Tips and Tricks for Making Fudge

Congratulations, reader!
You have found yourself in the magical world of tips and tricks for fudge. If you’ve come from my original recipe, thank you for paying attention. If you’ve not, you just get a huge welcome anyway! Huzzah, hooray. Bells. Whistles. Glitter. Blah blah, I’m bored. Let’s get to the point.

There are a few things you should know about making fudge.

1) The saucepan you cook it in is incredibly important.
2) You must stir it at all times. At. All. Times. No excuses!
3) Line your tin properly, it is sugar after all. And it will still like hell.

So, I’ll start in a logical order I suppose.

The saucepan you cook it in is incredibly important.
It really is, otherwise I wouldn’t have included it, dur! The fudge recipe that is included on this site, when it gets close the highest temperature it needs to be, it will almost double in size. It looks a little like a really thick, creamy foam (minds out of the gutter, folks!) and then it will settle down once it’s at the right temperature. You need a pan that will accommodate this so it doesn’t spill out everywhere. You also need a pan that is not too wide, because the heat will escape out of the top of the pan faster than the heat that is entering it at the bottom. What do you get? The temperature doesn’t rise enough and you end up standing over a pan for an hour looking very perplexed. You also need a saucepan with a good bottom, you can’t really use a cheap saucepan for this, tried and trusted ones always so nothing sticks. When you are close to soft ball stage, you will need to leave the mixture for 5-10 seconds to bubble solo for a bit, and then vigorously stir again (just so you give it a break from all the air you’re introducing to it). It will make your life a lot easier if you use a pan with a good, sturdy bottom so you don’t have to work quite as hard.

vanilla butter fudge

You must stir it at all times. At. All. Times. No Excuses!
Utterly no excuses here. You are making fudge. It is sugar, and it does crystallise. You have to control the heating and cooling of fudge very carefully to achieve a nice, smooth consistency. This is controlled mostly at the start and end of the cooking time – the middle bit is just to stop the mixture from burning or sticking to the pan. When you heat it up at the start, heat it up quite slowly to begin the breakdown and to help everything amalgamate properly. At the end of the cooking time, you really really must stir it, until it’s almost cool enough to stick your finger in (probably not a great idea to test it like that though!). When the mixture is cooling down, large crystals are going to start to form on the surface because it’s cooling faster than the rest of the fudge from the exposure to the air. Obviously the fudge will set eventually, but you’ll still be left with large crystals and, sometimes, a hard and unpleasant finished product. If you spend your time constantly stirring it, not only will it keep breaking up the larger crystals, but it will also keep the whole mixture at a similar temperature and slow the cooling down process a little bit (even though you’re introducing air into it). This approach does take a tiny bit more effort, but your fudge will be beautiful and smooth and, an even bigger bonus, it will slice neatly into cubes, and will not crumble! It is the larger crystals that make this happen, as well as not having enough liquid in your mix.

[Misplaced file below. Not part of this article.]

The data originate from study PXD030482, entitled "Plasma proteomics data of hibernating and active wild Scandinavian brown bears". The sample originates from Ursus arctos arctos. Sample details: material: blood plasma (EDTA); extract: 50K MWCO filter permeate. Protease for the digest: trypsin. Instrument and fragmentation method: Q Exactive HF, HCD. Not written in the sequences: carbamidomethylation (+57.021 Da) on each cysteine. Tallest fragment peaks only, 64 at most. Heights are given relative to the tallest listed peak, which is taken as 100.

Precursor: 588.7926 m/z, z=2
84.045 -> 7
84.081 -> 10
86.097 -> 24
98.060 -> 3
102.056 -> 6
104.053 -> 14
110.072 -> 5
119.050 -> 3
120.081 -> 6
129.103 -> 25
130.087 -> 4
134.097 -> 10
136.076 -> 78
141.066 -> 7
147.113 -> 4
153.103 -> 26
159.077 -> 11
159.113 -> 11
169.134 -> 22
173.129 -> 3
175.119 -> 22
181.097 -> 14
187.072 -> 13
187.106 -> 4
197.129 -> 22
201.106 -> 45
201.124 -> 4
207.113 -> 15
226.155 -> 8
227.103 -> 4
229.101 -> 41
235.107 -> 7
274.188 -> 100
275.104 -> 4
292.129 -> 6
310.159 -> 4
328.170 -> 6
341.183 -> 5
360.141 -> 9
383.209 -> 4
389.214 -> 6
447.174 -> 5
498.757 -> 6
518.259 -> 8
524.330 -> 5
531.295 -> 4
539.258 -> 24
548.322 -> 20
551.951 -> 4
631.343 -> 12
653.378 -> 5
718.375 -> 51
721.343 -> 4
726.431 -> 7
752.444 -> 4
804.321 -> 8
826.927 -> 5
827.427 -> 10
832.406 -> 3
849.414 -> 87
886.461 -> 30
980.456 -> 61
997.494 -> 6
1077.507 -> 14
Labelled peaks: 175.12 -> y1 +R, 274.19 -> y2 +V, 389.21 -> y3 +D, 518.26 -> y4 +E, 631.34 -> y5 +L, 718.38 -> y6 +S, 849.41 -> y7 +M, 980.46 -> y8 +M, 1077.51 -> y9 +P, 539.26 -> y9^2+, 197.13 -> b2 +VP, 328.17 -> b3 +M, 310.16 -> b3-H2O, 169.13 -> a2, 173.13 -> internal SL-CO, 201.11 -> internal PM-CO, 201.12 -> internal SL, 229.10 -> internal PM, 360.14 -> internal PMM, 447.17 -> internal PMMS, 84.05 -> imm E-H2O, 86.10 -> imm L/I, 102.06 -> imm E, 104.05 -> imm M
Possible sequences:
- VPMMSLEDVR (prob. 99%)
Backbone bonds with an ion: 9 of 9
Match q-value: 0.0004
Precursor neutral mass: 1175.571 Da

Line your tin properly, it is sugar after all. And it will still like hell.
This is sort of an obvious point, it doesn’t need much explanation. Line it, all the way round, with at least one big strip of greaseproof paper. Sugar is sticky! It will be difficult to get it out of the tin if you don’t line it, don’t be lazy bums it takes literally less than a minute and will save you a lot of hassle.

vanilla fudge recipe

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